Bachelor of Science in Biological Systems Engineering

Biological Systems Engineering

Student in lab looking into microscope
Biological systems engineering integrates biology and engineering principles to address societal challenges. By understanding biological phenomena, you will work across disciplines to solve complex problems. Professionals with a biomedical focus may design tissue culture systems or develop disease-detection devices. Those in food and bioprocess engineering can improve manufacturing practices, while ecological and environmental engineers work on ecosystem design, pollution mitigation and waste management systems.
  • College

  • Hours Required

    127 credit hours
  • Areas of Focus

    Biomedical Engineering, Environmental and Water Resources Engineering, Bioenergy and Food Engineering

The Nebraska Difference



Student-to-Faculty Ratio


Kiewit Hall

$115 million student-centric engineering hub


Be a Complete Engineer®

Unleash your potential and cultivate core competencies


Innovate. Excel. Engineer.

80% of students receive a job offer before graduation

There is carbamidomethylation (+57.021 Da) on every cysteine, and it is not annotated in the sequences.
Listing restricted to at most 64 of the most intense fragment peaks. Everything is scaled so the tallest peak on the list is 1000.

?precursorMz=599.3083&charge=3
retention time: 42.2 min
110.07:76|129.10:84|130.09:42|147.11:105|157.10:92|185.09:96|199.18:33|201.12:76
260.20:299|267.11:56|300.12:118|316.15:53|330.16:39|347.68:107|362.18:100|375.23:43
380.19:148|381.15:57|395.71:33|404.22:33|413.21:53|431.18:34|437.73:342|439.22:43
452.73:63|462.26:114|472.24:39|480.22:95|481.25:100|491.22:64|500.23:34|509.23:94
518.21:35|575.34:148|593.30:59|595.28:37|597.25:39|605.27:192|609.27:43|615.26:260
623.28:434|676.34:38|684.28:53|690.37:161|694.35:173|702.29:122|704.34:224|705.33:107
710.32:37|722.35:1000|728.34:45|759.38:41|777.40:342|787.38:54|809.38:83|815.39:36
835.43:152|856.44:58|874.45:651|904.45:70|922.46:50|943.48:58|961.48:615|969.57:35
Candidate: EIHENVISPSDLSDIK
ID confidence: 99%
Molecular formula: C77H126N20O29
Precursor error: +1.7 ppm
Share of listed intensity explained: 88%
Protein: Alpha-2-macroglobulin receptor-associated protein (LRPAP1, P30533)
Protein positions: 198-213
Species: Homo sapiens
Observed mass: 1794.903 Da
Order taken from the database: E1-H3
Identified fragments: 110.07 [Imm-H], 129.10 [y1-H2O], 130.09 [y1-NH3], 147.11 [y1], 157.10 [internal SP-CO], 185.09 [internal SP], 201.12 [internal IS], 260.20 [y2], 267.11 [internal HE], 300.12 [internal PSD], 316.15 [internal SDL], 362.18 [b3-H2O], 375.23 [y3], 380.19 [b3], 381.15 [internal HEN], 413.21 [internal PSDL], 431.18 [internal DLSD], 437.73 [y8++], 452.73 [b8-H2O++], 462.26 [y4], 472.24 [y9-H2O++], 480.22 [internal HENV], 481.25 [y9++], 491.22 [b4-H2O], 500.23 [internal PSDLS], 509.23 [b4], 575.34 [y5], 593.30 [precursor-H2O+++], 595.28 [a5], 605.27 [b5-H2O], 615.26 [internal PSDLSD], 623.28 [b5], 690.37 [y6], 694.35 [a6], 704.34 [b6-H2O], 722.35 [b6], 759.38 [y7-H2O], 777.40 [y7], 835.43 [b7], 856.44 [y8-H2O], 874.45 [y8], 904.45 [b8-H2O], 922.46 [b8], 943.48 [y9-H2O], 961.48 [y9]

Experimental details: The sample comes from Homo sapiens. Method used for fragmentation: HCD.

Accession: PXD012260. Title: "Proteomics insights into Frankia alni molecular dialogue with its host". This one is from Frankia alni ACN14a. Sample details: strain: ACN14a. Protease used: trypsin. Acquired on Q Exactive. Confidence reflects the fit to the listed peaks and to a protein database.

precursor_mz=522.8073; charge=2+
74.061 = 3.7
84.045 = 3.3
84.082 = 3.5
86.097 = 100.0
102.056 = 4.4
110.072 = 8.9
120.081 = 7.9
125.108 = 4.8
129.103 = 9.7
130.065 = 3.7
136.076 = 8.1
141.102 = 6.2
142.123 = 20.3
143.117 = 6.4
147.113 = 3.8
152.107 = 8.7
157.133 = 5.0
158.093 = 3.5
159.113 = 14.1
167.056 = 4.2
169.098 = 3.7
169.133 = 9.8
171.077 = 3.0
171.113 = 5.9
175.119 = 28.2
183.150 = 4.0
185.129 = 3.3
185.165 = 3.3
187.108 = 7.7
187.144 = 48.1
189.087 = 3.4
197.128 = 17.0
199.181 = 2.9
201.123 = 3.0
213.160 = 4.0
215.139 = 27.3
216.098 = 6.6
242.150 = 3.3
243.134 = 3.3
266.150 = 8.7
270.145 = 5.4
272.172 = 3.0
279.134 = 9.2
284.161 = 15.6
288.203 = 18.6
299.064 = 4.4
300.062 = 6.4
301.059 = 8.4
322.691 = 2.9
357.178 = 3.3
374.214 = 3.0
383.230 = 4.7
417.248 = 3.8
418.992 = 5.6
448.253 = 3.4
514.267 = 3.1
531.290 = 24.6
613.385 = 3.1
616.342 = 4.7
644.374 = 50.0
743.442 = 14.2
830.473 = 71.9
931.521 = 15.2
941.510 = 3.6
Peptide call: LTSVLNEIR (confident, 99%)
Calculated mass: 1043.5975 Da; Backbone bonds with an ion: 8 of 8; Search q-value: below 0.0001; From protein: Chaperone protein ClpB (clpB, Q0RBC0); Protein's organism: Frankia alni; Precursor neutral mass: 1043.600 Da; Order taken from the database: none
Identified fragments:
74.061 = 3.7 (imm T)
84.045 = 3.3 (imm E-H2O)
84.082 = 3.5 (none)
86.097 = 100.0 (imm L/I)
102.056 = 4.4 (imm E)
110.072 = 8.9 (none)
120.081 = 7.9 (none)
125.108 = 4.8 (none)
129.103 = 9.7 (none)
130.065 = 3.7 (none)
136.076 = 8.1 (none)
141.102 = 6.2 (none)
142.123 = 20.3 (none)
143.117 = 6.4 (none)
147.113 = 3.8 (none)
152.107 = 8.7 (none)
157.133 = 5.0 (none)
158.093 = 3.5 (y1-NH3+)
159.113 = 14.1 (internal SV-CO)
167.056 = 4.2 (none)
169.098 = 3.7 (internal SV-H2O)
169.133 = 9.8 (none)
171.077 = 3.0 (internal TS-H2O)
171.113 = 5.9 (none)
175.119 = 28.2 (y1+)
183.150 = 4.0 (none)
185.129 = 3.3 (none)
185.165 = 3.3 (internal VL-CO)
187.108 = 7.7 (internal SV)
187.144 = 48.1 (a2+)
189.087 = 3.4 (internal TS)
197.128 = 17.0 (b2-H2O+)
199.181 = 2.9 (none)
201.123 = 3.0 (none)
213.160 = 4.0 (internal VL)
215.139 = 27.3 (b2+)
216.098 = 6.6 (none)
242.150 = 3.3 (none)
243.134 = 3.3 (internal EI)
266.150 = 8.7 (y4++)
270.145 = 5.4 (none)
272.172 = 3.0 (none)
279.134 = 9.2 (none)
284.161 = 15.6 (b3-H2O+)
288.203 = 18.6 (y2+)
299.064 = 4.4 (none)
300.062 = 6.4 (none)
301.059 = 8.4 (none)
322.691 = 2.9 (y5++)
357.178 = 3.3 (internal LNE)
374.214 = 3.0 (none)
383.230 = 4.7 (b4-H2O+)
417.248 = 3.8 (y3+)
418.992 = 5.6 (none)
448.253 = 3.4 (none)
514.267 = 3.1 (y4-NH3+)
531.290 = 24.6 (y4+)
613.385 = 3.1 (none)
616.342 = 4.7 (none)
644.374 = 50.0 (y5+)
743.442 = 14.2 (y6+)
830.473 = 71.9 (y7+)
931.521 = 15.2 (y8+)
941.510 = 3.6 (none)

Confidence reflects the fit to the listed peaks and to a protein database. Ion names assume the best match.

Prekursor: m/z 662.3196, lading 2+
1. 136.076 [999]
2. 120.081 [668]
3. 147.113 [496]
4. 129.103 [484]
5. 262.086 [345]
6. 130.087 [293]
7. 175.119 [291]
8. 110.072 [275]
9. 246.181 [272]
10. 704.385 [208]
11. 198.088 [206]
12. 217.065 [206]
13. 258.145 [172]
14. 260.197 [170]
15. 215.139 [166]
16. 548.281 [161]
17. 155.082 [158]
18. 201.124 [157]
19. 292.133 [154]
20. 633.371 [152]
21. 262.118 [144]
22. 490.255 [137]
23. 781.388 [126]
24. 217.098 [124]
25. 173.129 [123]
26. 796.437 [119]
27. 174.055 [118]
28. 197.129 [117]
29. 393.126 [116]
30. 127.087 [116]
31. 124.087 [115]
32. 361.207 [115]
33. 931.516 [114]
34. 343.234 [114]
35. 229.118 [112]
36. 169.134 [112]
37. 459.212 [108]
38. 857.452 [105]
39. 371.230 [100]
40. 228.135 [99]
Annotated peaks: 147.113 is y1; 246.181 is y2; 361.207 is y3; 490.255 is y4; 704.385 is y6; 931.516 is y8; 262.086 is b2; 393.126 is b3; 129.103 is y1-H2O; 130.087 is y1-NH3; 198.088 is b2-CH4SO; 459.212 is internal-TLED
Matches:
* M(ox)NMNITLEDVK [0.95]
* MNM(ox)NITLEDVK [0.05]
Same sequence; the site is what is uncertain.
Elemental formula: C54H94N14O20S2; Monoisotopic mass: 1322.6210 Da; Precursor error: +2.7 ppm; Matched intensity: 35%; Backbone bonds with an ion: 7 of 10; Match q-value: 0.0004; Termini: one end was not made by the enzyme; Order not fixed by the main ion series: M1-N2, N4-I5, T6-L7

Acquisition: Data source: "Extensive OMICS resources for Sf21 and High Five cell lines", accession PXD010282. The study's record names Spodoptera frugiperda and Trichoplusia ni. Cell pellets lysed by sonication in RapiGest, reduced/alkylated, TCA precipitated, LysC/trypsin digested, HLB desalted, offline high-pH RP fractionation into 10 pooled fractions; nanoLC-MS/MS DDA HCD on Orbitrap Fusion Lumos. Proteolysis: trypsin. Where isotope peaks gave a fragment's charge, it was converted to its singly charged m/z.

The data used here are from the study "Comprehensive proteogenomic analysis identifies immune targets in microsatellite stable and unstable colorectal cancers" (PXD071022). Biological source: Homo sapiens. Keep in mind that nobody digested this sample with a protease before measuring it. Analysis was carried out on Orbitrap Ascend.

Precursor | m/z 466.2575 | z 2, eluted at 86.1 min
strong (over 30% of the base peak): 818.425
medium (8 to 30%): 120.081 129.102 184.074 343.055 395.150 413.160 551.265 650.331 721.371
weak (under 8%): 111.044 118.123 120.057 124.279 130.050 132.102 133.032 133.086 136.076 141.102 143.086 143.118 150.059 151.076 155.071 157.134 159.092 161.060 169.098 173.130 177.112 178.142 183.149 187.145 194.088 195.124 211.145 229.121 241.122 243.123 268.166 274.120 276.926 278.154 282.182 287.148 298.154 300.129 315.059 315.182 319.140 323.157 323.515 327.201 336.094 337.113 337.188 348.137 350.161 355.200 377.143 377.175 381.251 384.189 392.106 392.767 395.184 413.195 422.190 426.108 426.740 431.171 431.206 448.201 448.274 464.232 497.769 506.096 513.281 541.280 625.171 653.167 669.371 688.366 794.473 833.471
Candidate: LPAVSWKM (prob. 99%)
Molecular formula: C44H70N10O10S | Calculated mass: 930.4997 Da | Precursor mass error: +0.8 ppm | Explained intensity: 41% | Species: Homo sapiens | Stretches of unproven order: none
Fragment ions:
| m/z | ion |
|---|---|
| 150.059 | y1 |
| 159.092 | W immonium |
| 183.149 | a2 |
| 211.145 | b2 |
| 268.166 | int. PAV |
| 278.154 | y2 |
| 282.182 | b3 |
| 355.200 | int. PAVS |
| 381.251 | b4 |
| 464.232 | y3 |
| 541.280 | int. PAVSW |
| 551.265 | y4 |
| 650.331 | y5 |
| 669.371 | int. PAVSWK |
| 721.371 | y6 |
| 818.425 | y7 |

Students working on lab project

Program Features

Interdisciplinary Expertise 

Biological systems engineers address societal challenges by combining biological knowledge with engineering principles. You can foster specialized skills by choosing from emphasis areas such as biomedical engineering, food and bioprocess engineering, or ecological and environmental engineering. 

Real-World Applications 

Our graduates make a positive impact on organizations and communities. You’ll benefit from extensive laboratory work, small classes and 1-to-1 interactions with faculty. In consultation with advisors, you can select electives that align with your career aspirations. You’ll gain practical experience through in-class projects and research. 

Problem-Solving and Responsible Engineering 

You’ll develop a strong foundation in engineering, enabling you to tackle complex issues with a focus on ethical, social and environmental implications. The program emphasizes effective communication, teamwork and critical thinking in engineering decision-making. 

Faculty member pointing at work on board

Notable Courses

Engineering Properties of Biological Materials (BSEN 225)

Study the design of agricultural crop systems: measuring properties like friction, particle size, moisture content, and thermal characteristics for harvesting, storage and processing.

Biological & Environmental Transport Processes (BSEN 344)

Explore energy and mass transport in biological and environmental processes: heat transfer modes, mass transfer kinetics, soil-water relations, watershed analysis and water quality.

Natural Resources Engineering (BSEN 350)

Gain a fundamental understanding of soil and water resources: analyzing watersheds, evapotranspiration, precipitation, runoff, erosion, hydrology, water quality and GIS mapping.

Biomechanics of Human Movement (BSEN 410)